:lol: :lol: :lol: :lol: :lol:
 

maria_harlequin

New member

  • As for what I tell my students: "What is their proof? We have yet to discover a diary in which a stone-age woman says, 'Today I invented a new dance. I think I'll call it belly dance. I did it because ___.' We also have yet to find a 5,000-year-old videotape showing this dance being done."


  • I've read or heard somewhere that someone claimed that Belly Dancing started with the ancient Celts and their proof were wiggly lines discovered on a rock. There's also some Mother Goddess and Mists of Avalon stuff thrown in there too.

    Mind boggling, really.
 

Marya

Member
Over the years, I've visited maybe a bazillion or so dancer and dance websites. Ok, maybe not a bazillion, but a lot. One of the very common themes is a reference to Oriental dance being an "ancient" dance form.

I know there are different positions on this. Myself personally, I make a distinction between Oriental dance - the performance art - and the many folk dances that it sprang from. And Oriental dance, the performance art, is not ancient at all, it's relatively new.

I'm curious where this ancient reference is coming from? Why it's circulating out there. Is this something you support and why? What did your teacher tell you/what do you tell your students?
My first two teachers really were into the ancient/mother goddess concept. they approached it a little differently and used different references. Others with whom I have studied (Artemis Mourat) are absolutely convinced that the origins of contemporary belly dance in all its many forms can be traced back to ancient times. Artemis writes about it quite a bit, I think she had some articles in Habibi. I think there are actually quite a few dancers from the 60's 70's that developed that scenario, or took advantage of it.

If one uses the broadest possible definition of belly dance (any dance of any period, originating anywhere near the Mesopotamian/Euprates region of the world), then one can cite ancient greek vases and poetry etc. as proof of the origins.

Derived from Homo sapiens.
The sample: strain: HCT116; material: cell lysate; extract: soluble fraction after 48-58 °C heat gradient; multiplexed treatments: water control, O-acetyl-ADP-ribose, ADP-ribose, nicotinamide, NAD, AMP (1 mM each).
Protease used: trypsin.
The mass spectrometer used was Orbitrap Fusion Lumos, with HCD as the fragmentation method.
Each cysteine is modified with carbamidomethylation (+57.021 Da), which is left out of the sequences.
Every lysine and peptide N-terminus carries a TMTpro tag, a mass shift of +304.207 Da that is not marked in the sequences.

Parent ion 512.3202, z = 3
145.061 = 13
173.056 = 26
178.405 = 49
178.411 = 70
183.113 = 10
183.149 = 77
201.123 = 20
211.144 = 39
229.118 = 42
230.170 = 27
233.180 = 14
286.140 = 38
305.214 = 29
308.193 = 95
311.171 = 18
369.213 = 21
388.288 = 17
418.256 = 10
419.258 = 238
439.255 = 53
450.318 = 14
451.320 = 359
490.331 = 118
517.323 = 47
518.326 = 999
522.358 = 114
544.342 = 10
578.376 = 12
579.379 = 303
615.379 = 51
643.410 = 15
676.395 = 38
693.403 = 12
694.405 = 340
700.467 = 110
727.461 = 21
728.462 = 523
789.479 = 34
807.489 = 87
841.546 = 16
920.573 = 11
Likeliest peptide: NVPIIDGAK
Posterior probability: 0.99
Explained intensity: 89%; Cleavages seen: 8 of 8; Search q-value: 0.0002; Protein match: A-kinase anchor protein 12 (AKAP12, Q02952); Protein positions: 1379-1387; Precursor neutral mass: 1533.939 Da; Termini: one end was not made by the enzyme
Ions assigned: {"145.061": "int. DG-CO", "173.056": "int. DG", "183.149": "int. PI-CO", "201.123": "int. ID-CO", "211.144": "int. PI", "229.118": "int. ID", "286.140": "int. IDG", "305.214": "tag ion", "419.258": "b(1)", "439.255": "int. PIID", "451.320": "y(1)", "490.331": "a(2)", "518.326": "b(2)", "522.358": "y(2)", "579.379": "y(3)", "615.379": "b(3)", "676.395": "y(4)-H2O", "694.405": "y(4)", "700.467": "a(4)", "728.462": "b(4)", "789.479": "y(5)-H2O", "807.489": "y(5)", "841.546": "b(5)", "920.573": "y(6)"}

Certain people can carry off the mystique of being a neighborhood temple priestess, but I am afraid that as much as I may want that story to be true or may absolutely love the image of my self as a goddess, all I have to do is wake up in the morning to shatter that image!

practically speaking, I could not develop as a dancer until I just focused on one particular style of a particular country with only a 100 years or so of history to learn. I felt a little overwhelmed when presented with the burden of carrying on a sacred temple ritual for the goddess in us all.

Nevertheless, I did find the process of learning from these two teachers to be somewhat liberating and uplifting. Who wouldn't like to envision themselves as a goddess? But it didn't help me as a dancer.

If a student asks me about this I say that is one of the stories that are told and that there are many, and that I teach Egyptian Style BD as developed in the night clubs of Cairo during the 20th century.

Marya
 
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Oresai

New member
I've read or heard somewhere that someone claimed that Belly Dancing started with the ancient Celts and their proof were wiggly lines discovered on a rock. There's also some Mother Goddess and Mists of Avalon stuff thrown in there too.
I just spilled my coffee! That did make me laugh out loud :lol:
I`m a newbie to it all, but often hear and read online that it`s called either bellydance, without reference to origin, or Egyptian dance, or Oriental dance..the Oriental dance seems, somehow in my mind, to be linked to those `progressive young things` in the early twenties who cut their hair into shockingly short bobs, and belonged to a society which `discovered` Egypt (yes, I know, sorry, am just trying to get across how they viewed themselves) and all things Egyptian were romanticised from home furnishings .....my grandmother was a young woman through this era and remembered the Egyptian influence in design well...to clothing and dance. :)
I have no idea if that is where the Oriental label originated or not but it`s just what comes to mind when I use it or read it. :)
There are very many early pictures of young women in bellydance outfits of the day (I bet they`d envy our good supportive bras now!) posing against Egyptian inspired backdrops. :)